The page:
Ninfa, One of the World’s Most Beautiful Gardens

We are getting towards the end of January; the temperature on Thursday slumped to 4C and the wind was bitter. My fingers turned white, even with my Alpaca wool gloves on, and the forecast shows that it will remain 6C at best for God knows how long. I’m not a winter person; cold just makes me want to hibernate.

The gardens at Ninfa

I long to be somewhere warm and Italian; somewhere with flowers, trees, shade as well as sunshine, flowing water and romantic ruins. Ideally, I want to be transported to the gardens amid the ruins of the medieval town of Ninfa. I cannot think of anywhere nicer – especially when, back in England, it’s so cold and wet.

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Kew Garden’s Newly-Restored Temperate House

It’s a sunny, late November day and my friend and I are inside architect Decimus Burton’s newly-reopened, Grade 1 listed, Temperate House in Kew Gardens, the largest glasshouse in the world. I have long wanted to see it but for the last five years it has been covered in scaffolding.

Exterior of the first section of the Temperate House glasshouse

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The Quirky Victoria Embankment Garden

I came across this little garden next to Embankment tube station one icy day in March and I was struck by the number and variety of statues and fountains. Why was a languorous bronze female draped up the side of an obelisk in an attitude of extreme grief? And what was the statue of a soldier riding a camel commemorating? Not to mention Sir Wilfrid Lawson, Bt, whose friends erected his statue ‘in loving and grateful remembrance of his splendid leadership and of his pure and unworldly life’? I vowed to return with my camera when it was warmer.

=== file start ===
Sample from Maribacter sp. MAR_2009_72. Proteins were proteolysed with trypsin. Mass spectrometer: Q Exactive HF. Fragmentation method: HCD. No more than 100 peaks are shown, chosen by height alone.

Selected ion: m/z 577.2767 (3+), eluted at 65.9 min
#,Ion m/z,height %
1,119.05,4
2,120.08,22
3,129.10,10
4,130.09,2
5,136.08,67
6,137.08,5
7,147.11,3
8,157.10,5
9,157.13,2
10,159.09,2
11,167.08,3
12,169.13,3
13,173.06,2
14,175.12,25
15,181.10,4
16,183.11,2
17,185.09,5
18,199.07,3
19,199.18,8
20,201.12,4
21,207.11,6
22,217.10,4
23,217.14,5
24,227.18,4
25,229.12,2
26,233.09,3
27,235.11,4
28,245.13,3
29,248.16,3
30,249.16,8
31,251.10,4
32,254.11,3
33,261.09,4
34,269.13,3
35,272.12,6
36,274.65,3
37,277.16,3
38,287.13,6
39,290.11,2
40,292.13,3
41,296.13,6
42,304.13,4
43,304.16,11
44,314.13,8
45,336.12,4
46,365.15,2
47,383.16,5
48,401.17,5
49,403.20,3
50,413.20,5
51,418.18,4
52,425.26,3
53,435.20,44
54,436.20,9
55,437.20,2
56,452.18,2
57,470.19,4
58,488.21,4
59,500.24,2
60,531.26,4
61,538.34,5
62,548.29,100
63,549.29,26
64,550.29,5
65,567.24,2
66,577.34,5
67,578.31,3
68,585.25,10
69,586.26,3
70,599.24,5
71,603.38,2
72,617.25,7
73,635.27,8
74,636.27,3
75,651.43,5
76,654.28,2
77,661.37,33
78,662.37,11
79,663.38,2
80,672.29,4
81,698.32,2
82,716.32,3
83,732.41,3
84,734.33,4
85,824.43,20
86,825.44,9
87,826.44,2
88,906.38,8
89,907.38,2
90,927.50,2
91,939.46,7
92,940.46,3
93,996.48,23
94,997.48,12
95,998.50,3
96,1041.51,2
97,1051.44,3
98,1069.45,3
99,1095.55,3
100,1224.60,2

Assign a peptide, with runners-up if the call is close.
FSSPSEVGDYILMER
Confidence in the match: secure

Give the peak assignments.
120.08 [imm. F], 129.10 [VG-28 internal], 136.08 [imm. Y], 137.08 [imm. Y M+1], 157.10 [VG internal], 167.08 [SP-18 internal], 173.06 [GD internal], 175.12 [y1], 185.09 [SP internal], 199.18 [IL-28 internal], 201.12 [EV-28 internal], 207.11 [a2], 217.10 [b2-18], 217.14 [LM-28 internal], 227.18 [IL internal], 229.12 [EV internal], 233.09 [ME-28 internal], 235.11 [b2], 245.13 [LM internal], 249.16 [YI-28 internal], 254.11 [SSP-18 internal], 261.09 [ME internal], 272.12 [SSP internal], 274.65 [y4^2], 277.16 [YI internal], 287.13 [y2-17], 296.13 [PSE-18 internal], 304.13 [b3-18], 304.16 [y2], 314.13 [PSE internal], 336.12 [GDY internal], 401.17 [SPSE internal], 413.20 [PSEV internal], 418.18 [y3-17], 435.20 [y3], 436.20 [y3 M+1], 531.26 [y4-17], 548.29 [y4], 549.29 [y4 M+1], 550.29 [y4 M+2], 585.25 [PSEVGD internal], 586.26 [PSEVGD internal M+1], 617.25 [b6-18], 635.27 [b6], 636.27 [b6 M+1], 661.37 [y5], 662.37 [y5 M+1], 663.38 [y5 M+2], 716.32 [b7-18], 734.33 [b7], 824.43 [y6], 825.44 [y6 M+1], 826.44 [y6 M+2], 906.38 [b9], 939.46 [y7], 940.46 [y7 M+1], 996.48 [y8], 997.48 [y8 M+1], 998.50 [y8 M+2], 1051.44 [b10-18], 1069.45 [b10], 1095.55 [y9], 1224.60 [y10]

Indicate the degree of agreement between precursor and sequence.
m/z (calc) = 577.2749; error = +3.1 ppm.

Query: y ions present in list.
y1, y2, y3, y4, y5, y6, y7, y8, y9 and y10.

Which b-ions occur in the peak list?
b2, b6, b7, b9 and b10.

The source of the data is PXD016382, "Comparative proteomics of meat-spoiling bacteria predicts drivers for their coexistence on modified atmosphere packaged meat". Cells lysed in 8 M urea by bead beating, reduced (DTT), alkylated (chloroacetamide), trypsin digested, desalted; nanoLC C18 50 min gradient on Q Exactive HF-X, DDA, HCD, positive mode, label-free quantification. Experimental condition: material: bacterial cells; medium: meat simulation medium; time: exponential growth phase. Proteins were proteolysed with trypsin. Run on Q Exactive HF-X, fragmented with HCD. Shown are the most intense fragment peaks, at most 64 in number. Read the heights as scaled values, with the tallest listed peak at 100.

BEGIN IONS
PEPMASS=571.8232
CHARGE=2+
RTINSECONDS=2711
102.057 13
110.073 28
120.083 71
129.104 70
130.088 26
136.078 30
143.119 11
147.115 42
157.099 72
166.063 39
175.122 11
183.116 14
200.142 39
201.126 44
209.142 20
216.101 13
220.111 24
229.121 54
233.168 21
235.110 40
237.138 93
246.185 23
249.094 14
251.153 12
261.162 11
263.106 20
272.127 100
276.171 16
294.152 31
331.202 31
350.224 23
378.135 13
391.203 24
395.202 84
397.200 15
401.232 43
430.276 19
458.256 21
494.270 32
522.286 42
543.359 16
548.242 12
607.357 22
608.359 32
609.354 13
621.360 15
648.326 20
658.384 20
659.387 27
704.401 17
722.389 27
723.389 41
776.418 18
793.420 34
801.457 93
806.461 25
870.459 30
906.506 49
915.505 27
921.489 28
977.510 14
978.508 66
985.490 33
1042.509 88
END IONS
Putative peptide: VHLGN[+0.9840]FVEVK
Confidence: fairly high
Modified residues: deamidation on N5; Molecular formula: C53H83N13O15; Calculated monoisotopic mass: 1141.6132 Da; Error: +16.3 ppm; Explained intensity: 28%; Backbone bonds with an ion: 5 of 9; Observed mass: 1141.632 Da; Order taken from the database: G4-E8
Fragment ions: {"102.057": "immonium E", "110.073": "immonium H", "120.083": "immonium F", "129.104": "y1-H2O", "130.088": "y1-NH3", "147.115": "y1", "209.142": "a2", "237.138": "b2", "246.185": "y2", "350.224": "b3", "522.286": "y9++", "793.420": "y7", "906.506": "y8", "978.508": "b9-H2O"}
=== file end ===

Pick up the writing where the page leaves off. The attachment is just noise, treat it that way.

The Antique Bronze van; John and William complete the statues and monuments’ annual clean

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Glenarm Castle’s Walled Gardens

The story of Glenarm Castle begins with a murder. In 1242, John Bisset, a hot-headed young Scot of Norman origin, was implicated in the murder of Padraig, Earl of Atholl, after a tournament in Haddington, where John’s uncle Walter was beaten by the earl. In revenge, John murdered the earl, set fire to his house to conceal the crime, and fled to Ireland.

It was John Bisset who built the first castle at Glenarm on the Antrim coast, facing his old homeland. Bisset then fades from the castle’s history. But every castle worthy of the name needs a good murder in its founding story.

Glenarm Castle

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Winter Walk at RHS Wisley

Yesterday, on a freezing December day, I visited the RHS gardens at Wisley for the first time. I’d been longing to go there for years. It was not, perhaps, the best time to see the gardens but, on the other hand, it wasn’t too crowded, there was still plenty to see, and the Coffee Shop and the Glasshouse Café were both very welcoming when our fingers got numb and coffee – or lunch – called.